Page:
The Queen’s illegal grog selling continued from her store over the following years with police charging her with the offence again in December 1918. She was again fined £20 for her indiscretion.
Isabel placed an interesting advertisement in the Brisbane Daily Standard on January 2 1919. She advertised for a “generally useful handy man with tools, wages £1 a week, returned English soldier preferred”. Isabel added that the applicant should send his particulars, including his age, to Isabel Gray, Storekeeper, Eulo.
In an editorial published in the Brisbane Truth on July 13 1919, the newspaper raised the question as to whether “Ma Gray”, now 68, was seeking a manager for her store or was “on the look-out for a second husband”.
The Townsville Daily Bulletin reported on December 4 1925.
There are few readers of this paper who have not heard at some time or other about the “Eulo Queen.” Old time shearers and others used to relate many yarns about this woman but I thought she had long since passed away. To see by a letter I have just received from ‘Darkie’ that she is still alive came as a surprise to me. The letter reads as follows: “When I recently visited Eulo I had the pleasure of meeting the once famous ‘Eulo Queen,’ who is still alive although she is now over 80 years or age. The woman who bandied a fortune in her time is now living in poverty and depends on the old-age pension to provide her with the bare necessities of life. She is camped in a hut on the banks of the Paroo River. I was cook of the outfit with which I was travelling and the ‘Queen’ asked me for some meat. On my return to Eulo we pulled up at the Gladstone Hotel, which is the only pub in the township, and here I again met the ‘Queen,’ sitting on the verandah. I asked her how she was and she said, ‘I used to sit in my own hotel in Brisbane and watch my barmaids rob me.’ From what I have heard it seems that this woman made her fortune in Eulo in the early days, but she was not satisfied and purchased a hotel in Brisbane where she went ‘broke.’ Now in her advanced years, she has returned to the township where she once had youth, fame and fortune.”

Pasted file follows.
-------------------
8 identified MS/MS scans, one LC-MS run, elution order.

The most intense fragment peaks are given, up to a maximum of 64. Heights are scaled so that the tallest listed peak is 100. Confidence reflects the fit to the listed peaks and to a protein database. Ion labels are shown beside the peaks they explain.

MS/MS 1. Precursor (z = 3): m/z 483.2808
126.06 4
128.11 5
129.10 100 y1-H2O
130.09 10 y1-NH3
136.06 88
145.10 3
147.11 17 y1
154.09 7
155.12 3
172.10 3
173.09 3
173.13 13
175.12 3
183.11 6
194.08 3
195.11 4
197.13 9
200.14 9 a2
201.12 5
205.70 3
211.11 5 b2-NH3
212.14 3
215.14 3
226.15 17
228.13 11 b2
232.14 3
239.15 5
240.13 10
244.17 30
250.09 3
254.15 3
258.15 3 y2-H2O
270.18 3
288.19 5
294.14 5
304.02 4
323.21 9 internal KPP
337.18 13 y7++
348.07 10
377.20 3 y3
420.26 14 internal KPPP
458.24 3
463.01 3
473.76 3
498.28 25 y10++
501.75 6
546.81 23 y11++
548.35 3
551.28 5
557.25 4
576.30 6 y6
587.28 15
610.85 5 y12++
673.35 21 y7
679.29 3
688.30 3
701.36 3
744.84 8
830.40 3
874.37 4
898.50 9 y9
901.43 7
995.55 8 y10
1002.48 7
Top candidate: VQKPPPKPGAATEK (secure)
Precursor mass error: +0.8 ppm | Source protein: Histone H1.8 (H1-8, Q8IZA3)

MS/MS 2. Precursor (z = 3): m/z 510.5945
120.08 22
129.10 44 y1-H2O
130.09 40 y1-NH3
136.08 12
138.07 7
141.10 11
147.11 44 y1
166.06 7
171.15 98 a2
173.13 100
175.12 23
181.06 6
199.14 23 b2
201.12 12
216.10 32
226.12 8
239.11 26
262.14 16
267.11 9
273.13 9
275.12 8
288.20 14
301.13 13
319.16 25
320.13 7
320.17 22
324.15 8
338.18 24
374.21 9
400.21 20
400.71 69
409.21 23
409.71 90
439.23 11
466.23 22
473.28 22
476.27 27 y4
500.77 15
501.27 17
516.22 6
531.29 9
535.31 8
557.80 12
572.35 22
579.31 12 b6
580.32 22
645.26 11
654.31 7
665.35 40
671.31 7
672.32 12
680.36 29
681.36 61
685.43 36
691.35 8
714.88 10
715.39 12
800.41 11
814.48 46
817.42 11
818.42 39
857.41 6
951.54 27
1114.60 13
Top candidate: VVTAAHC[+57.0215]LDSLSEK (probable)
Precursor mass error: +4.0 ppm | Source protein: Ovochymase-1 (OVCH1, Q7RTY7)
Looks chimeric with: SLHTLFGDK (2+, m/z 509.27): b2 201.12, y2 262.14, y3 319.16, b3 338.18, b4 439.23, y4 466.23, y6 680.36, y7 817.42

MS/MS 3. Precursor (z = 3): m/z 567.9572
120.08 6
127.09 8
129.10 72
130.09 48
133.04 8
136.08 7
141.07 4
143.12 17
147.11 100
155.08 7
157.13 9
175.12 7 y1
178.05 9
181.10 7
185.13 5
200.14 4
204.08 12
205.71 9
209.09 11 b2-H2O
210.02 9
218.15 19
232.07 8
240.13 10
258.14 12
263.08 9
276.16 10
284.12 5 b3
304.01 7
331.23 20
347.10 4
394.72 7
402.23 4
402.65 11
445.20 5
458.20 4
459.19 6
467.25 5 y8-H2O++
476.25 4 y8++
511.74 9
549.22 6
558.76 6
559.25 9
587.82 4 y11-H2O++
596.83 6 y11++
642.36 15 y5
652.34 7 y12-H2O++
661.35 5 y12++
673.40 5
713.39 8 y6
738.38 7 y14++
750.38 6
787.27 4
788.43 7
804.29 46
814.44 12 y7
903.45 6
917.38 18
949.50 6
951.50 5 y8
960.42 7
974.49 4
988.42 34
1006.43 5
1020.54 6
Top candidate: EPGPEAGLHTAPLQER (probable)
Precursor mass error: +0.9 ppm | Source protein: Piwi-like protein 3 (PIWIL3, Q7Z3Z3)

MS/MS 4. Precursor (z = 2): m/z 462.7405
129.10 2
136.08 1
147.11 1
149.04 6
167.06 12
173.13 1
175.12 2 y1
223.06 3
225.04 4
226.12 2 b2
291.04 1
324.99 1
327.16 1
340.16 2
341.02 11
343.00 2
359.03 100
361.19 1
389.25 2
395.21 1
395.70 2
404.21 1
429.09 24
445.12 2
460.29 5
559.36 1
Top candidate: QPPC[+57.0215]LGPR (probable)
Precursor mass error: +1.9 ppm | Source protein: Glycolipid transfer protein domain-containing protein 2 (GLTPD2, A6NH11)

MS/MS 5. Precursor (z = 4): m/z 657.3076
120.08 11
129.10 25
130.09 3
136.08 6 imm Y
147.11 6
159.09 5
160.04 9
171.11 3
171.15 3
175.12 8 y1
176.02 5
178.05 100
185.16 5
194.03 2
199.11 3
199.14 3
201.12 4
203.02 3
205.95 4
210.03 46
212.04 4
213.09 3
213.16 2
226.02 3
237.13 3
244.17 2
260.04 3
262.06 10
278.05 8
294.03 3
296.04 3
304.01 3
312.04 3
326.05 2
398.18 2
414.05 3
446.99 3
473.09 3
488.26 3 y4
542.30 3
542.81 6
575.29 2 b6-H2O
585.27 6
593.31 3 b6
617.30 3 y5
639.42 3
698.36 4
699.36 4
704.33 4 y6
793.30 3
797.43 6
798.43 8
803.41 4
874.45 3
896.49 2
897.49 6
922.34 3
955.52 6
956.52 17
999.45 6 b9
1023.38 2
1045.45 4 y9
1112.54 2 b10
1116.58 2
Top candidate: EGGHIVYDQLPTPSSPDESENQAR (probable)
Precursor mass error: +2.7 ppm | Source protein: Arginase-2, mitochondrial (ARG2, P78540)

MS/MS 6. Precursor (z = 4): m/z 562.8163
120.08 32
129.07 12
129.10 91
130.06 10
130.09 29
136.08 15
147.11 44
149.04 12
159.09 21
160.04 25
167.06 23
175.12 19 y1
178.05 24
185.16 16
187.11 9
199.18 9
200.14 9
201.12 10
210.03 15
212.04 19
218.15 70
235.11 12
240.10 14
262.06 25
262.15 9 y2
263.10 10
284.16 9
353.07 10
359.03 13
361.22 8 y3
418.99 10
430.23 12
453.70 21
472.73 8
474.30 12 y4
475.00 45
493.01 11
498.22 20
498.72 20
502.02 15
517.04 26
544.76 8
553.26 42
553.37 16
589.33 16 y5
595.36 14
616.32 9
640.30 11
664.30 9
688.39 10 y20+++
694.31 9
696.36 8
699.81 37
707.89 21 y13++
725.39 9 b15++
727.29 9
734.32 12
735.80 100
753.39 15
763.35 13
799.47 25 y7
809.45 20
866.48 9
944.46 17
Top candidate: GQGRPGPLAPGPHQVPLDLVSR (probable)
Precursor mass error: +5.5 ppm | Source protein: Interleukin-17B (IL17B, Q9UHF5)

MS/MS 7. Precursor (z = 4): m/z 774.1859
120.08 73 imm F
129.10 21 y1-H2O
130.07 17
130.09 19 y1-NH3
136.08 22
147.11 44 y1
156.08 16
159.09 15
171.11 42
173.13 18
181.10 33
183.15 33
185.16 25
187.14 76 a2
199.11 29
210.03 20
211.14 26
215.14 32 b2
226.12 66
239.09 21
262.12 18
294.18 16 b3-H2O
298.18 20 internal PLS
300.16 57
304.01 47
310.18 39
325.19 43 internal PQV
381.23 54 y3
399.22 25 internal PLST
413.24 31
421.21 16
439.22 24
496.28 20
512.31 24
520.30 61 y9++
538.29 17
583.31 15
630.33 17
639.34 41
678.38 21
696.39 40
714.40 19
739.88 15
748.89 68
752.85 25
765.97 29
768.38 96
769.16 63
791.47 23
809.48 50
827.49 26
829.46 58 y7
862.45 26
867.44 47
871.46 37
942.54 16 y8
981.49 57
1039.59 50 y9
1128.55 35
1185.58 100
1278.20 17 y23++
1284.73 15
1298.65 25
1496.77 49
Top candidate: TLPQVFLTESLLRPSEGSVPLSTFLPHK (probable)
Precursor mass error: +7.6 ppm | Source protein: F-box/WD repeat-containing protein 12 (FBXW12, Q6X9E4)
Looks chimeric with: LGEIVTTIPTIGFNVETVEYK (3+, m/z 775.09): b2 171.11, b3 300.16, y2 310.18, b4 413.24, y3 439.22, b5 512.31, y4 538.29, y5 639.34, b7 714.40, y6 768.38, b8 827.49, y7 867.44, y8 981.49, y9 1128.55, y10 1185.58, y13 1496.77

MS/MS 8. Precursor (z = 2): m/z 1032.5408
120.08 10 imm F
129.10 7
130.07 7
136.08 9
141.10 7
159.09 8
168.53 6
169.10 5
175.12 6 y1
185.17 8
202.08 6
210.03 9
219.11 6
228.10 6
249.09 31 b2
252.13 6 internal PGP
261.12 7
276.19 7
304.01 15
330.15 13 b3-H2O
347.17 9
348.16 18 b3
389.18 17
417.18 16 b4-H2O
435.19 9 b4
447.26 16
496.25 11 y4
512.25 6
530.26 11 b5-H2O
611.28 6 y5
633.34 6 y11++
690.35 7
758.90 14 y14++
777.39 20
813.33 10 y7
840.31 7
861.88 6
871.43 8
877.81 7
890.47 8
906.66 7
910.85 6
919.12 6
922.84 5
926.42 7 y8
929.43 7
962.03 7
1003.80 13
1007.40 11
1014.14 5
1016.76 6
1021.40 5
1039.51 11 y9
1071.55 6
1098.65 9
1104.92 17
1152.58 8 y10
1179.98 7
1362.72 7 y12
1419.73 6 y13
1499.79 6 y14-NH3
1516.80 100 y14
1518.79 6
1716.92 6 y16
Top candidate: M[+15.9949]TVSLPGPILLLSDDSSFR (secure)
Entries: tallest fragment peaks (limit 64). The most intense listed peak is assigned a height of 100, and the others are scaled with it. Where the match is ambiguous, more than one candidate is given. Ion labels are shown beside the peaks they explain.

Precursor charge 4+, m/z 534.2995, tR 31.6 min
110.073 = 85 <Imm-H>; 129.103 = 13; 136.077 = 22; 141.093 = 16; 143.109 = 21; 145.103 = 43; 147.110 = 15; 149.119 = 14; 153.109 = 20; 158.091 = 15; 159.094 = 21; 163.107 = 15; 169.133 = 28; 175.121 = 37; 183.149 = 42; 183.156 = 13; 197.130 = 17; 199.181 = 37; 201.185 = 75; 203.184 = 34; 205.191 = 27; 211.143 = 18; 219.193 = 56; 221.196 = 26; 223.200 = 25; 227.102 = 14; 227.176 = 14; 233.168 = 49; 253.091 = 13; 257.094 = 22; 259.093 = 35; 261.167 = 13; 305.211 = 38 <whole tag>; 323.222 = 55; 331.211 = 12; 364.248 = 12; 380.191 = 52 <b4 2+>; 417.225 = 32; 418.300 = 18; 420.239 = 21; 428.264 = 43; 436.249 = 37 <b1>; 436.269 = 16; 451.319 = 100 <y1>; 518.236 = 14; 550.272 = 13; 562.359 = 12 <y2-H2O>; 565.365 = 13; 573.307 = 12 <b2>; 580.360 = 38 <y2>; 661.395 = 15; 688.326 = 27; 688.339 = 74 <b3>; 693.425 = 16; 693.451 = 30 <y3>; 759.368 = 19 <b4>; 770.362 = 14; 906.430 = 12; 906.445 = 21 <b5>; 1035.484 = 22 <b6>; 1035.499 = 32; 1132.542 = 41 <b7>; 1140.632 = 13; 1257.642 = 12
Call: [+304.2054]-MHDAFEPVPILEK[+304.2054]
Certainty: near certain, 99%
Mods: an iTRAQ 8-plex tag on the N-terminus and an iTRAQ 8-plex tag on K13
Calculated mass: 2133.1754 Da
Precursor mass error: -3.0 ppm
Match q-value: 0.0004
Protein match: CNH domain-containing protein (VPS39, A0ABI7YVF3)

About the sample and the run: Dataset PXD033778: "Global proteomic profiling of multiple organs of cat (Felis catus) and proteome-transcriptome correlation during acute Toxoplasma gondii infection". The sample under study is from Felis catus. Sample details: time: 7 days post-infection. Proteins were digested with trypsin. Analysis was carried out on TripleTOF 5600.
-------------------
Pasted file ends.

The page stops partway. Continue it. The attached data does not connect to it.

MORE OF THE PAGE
The Sydney Morning Herald reported on January 22 1926 that the Queen had closed her shop at Eulo and was living in poverty.